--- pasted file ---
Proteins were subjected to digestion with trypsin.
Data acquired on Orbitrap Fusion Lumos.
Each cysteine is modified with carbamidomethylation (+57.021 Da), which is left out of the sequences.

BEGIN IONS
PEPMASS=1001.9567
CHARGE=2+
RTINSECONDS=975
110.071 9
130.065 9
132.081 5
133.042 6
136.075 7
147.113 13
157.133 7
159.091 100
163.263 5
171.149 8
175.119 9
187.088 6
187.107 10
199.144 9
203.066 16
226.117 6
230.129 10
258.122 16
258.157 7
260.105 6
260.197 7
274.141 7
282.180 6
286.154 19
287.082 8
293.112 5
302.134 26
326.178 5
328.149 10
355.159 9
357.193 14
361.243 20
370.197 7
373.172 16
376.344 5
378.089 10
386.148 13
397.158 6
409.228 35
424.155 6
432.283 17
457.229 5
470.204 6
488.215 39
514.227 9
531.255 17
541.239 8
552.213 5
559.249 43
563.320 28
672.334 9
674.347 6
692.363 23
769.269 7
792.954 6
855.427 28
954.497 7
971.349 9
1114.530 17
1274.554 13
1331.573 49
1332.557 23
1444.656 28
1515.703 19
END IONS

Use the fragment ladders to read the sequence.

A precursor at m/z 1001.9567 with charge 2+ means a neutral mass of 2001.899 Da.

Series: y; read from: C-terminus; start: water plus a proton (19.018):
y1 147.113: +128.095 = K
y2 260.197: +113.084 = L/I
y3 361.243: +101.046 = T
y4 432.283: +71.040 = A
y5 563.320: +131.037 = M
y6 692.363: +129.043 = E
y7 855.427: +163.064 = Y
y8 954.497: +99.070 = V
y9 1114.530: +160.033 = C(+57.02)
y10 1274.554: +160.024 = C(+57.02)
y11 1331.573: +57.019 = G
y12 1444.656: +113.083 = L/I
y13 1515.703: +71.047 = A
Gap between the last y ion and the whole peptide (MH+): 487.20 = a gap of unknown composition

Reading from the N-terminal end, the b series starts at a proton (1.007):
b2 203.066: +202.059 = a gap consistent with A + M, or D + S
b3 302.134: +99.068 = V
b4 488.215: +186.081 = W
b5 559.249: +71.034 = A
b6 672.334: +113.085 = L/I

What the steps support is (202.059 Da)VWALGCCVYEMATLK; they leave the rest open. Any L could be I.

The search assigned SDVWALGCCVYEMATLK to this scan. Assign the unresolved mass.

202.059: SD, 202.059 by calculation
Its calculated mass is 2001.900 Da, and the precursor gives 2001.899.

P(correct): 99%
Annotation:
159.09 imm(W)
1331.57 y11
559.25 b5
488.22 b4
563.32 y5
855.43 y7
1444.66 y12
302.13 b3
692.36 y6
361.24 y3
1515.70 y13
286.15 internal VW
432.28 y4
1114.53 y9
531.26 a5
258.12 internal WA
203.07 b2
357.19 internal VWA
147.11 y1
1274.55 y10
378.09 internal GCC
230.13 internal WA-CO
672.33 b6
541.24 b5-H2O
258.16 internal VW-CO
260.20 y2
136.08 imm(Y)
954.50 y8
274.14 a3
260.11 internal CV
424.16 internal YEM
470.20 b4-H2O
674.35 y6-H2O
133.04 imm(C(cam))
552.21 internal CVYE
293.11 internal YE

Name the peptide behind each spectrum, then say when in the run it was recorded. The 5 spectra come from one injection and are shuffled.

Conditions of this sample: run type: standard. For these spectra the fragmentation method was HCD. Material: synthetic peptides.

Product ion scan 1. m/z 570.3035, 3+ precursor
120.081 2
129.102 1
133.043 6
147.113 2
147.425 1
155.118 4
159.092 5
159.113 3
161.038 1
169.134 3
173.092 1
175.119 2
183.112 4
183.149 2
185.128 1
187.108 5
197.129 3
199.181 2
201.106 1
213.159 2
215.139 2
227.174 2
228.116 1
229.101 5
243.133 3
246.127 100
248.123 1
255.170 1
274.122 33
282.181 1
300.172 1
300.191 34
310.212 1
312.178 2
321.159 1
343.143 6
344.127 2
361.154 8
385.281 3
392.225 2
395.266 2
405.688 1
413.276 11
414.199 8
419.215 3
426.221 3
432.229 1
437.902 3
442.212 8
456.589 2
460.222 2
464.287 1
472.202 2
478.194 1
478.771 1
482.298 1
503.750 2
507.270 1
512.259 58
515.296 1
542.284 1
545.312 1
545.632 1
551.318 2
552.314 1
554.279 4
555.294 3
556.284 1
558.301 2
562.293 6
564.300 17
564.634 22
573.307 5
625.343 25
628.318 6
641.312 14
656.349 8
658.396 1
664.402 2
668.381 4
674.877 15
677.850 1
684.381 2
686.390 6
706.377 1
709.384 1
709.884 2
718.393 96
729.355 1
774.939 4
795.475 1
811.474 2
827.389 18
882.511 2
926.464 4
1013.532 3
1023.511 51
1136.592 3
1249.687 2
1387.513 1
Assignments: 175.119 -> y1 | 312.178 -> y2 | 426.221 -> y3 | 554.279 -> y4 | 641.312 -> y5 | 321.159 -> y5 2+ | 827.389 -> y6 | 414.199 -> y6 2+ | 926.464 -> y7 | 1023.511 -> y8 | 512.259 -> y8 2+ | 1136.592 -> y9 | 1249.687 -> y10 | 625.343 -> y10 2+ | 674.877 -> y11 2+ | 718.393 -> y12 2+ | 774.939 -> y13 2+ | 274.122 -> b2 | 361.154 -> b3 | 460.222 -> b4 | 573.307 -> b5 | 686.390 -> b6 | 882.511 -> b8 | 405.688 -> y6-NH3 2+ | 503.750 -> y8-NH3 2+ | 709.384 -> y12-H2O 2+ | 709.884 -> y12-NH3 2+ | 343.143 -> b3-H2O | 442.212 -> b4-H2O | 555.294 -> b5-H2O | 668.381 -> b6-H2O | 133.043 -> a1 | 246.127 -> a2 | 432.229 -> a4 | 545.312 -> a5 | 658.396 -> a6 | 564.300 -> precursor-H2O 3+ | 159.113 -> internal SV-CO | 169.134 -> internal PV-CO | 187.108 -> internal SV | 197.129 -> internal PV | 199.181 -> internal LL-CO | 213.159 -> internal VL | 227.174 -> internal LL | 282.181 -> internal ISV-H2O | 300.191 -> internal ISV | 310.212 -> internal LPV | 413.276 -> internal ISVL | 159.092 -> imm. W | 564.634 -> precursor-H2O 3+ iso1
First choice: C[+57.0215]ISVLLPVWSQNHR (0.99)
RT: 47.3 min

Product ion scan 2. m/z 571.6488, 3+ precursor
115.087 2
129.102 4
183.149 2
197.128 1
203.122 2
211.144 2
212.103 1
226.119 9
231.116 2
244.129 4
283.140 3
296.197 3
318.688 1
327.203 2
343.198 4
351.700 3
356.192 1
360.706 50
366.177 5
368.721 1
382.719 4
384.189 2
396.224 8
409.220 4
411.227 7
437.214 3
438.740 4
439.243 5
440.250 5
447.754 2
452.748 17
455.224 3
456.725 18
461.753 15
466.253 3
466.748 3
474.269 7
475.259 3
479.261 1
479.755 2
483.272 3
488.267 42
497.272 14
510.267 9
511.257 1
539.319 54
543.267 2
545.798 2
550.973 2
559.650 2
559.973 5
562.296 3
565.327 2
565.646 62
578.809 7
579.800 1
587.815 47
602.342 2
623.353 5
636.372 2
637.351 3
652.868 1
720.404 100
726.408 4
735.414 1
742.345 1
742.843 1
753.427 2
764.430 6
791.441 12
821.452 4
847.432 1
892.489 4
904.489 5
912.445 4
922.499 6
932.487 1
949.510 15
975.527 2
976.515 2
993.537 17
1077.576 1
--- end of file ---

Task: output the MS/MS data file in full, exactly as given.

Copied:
Proteins were subjected to digestion with trypsin.
Data acquired on Orbitrap Fusion Lumos.
Each cysteine is modified with carbamidomethylation (+57.021 Da), which is left out of the sequences.

BEGIN IONS
PEPMASS=1001.9567
CHARGE=2+
RTINSECONDS=975
110.071 9
130.065 9
132.081 5
133.042 6
136.075 7
147.113 13
157.133 7
159.091 100
163.263 5
171.149 8
175.119 9
187.088 6
187.107 10
199.144 9
203.066 16
226.117 6
230.129 10
258.122 16
258.157 7
260.105 6
260.197 7
274.141 7
282.180 6
286.154 19
287.082 8
293.112 5
302.134 26
326.178 5
328.149 10
355.159 9
357.193 14
361.243 20
370.197 7
373.172 16
376.344 5
378.089 10
386.148 13
397.158 6
409.228 35
424.155 6
432.283 17
457.229 5
470.204 6
488.215 39
514.227 9
531.255 17
541.239 8
552.213 5
559.249 43
563.320 28
672.334 9
674.347 6
692.363 23
769.269 7
792.954 6
855.427 28
954.497 7
971.349 9
1114.530 17
1274.554 13
1331.573 49
1332.557 23
1444.656 28
1515.703 19
END IONS

Use the fragment ladders to read the sequence.

A precursor at m/z 1001.9567 with charge 2+ means a neutral mass of 2001.899 Da.

Series: y; read from: C-terminus; start: water plus a proton (19.018):
y1 147.113: +128.095 = K
y2 260.197: +113.084 = L/I
y3 361.243: +101.046 = T
y4 432.283: +71.040 = A
y5 563.320: +131.037 = M
y6 692.363: +129.043 = E
y7 855.427: +163.064 = Y
y8 954.497: +99.070 = V
y9 1114.530: +160.033 = C(+57.02)
y10 1274.554: +160.024 = C(+57.02)
y11 1331.573: +57.019 = G
y12 1444.656: +113.083 = L/I
y13 1515.703: +71.047 = A
Gap between the last y ion and the whole peptide (MH+): 487.20 = a gap of unknown composition

Reading from the N-terminal end, the b series starts at a proton (1.007):
b2 203.066: +202.059 = a gap consistent with A + M, or D + S
b3 302.134: +99.068 = V
b4 488.215: +186.081 = W
b5 559.249: +71.034 = A
b6 672.334: +113.085 = L/I

What the steps support is (202.059 Da)VWALGCCVYEMATLK; they leave the rest open. Any L could be I.

The search assigned SDVWALGCCVYEMATLK to this scan. Assign the unresolved mass.

202.059: SD, 202.059 by calculation
Its calculated mass is 2001.900 Da, and the precursor gives 2001.899.

P(correct): 99%
Annotation:
159.09 imm(W)
1331.57 y11
559.25 b5
488.22 b4
563.32 y5
855.43 y7
1444.66 y12
302.13 b3
692.36 y6
361.24 y3
1515.70 y13
286.15 internal VW
432.28 y4
1114.53 y9
531.26 a5
258.12 internal WA
203.07 b2
357.19 internal VWA
147.11 y1
1274.55 y10
378.09 internal GCC
230.13 internal WA-CO
672.33 b6
541.24 b5-H2O
258.16 internal VW-CO
260.20 y2
136.08 imm(Y)
954.50 y8
274.14 a3
260.11 internal CV
424.16 internal YEM
470.20 b4-H2O
674.35 y6-H2O
133.04 imm(C(cam))
552.21 internal CVYE
293.11 internal YE

Name the peptide behind each spectrum, then say when in the run it was recorded. The 5 spectra come from one injection and are shuffled.

Conditions of this sample: run type: standard. For these spectra the fragmentation method was HCD. Material: synthetic peptides.

Product ion scan 1. m/z 570.3035, 3+ precursor
120.081 2
129.102 1
133.043 6
147.113 2
147.425 1
155.118 4
159.092 5
159.113 3
161.038 1
169.134 3
173.092 1
175.119 2
183.112 4
183.149 2
185.128 1
187.108 5
197.129 3
199.181 2
201.106 1
213.159 2
215.139 2
227.174 2
228.116 1
229.101 5
243.133 3
246.127 100
248.123 1
255.170 1
274.122 33
282.181 1
300.172 1
300.191 34
310.212 1
312.178 2
321.159 1
343.143 6
344.127 2
361.154 8
385.281 3
392.225 2
395.266 2
405.688 1
413.276 11
414.199 8
419.215 3
426.221 3
432.229 1
437.902 3
442.212 8
456.589 2
460.222 2
464.287 1
472.202 2
478.194 1
478.771 1
482.298 1
503.750 2
507.270 1
512.259 58
515.296 1
542.284 1
545.312 1
545.632 1
551.318 2
552.314 1
554.279 4
555.294 3
556.284 1
558.301 2
562.293 6
564.300 17
564.634 22
573.307 5
625.343 25
628.318 6
641.312 14
656.349 8
658.396 1
664.402 2
668.381 4
674.877 15
677.850 1
684.381 2
686.390 6
706.377 1
709.384 1
709.884 2
718.393 96
729.355 1
774.939 4
795.475 1
811.474 2
827.389 18
882.511 2
926.464 4
1013.532 3
1023.511 51
1136.592 3
1249.687 2
1387.513 1
Assignments: 175.119 -> y1 | 312.178 -> y2 | 426.221 -> y3 | 554.279 -> y4 | 641.312 -> y5 | 321.159 -> y5 2+ | 827.389 -> y6 | 414.199 -> y6 2+ | 926.464 -> y7 | 1023.511 -> y8 | 512.259 -> y8 2+ | 1136.592 -> y9 | 1249.687 -> y10 | 625.343 -> y10 2+ | 674.877 -> y11 2+ | 718.393 -> y12 2+ | 774.939 -> y13 2+ | 274.122 -> b2 | 361.154 -> b3 | 460.222 -> b4 | 573.307 -> b5 | 686.390 -> b6 | 882.511 -> b8 | 405.688 -> y6-NH3 2+ | 503.750 -> y8-NH3 2+ | 709.384 -> y12-H2O 2+ | 709.884 -> y12-NH3 2+ | 343.143 -> b3-H2O | 442.212 -> b4-H2O | 555.294 -> b5-H2O | 668.381 -> b6-H2O | 133.043 -> a1 | 246.127 -> a2 | 432.229 -> a4 | 545.312 -> a5 | 658.396 -> a6 | 564.300 -> precursor-H2O 3+ | 159.113 -> internal SV-CO | 169.134 -> internal PV-CO | 187.108 -> internal SV | 197.129 -> internal PV | 199.181 -> internal LL-CO | 213.159 -> internal VL | 227.174 -> internal LL | 282.181 -> internal ISV-H2O | 300.191 -> internal ISV | 310.212 -> internal LPV | 413.276 -> internal ISVL | 159.092 -> imm. W | 564.634 -> precursor-H2O 3+ iso1
First choice: C[+57.0215]ISVLLPVWSQNHR (0.99)
RT: 47.3 min

Product ion scan 2. m/z 571.6488, 3+ precursor
115.087 2
129.102 4
183.149 2
197.128 1
203.122 2
211.144 2
212.103 1
226.119 9
231.116 2
244.129 4
283.140 3
296.197 3
318.688 1
327.203 2
343.198 4
351.700 3
356.192 1
360.706 50
366.177 5
368.721 1
382.719 4
384.189 2
396.224 8
409.220 4
411.227 7
437.214 3
438.740 4
439.243 5
440.250 5
447.754 2
452.748 17
455.224 3
456.725 18
461.753 15
466.253 3
466.748 3
474.269 7
475.259 3
479.261 1
479.755 2
483.272 3
488.267 42
497.272 14
510.267 9
511.257 1
539.319 54
543.267 2
545.798 2
550.973 2
559.650 2
559.973 5
562.296 3
565.327 2
565.646 62
578.809 7
579.800 1
587.815 47
602.342 2
623.353 5
636.372 2
637.351 3
652.868 1
720.404 100
726.408 4
735.414 1
742.345 1
742.843 1
753.427 2
764.430 6
791.441 12
821.452 4
847.432 1
892.489 4
904.489 5
912.445 4
922.499 6
932.487 1
949.510 15
975.527 2
976.515 2
993.537 17
1077.576 1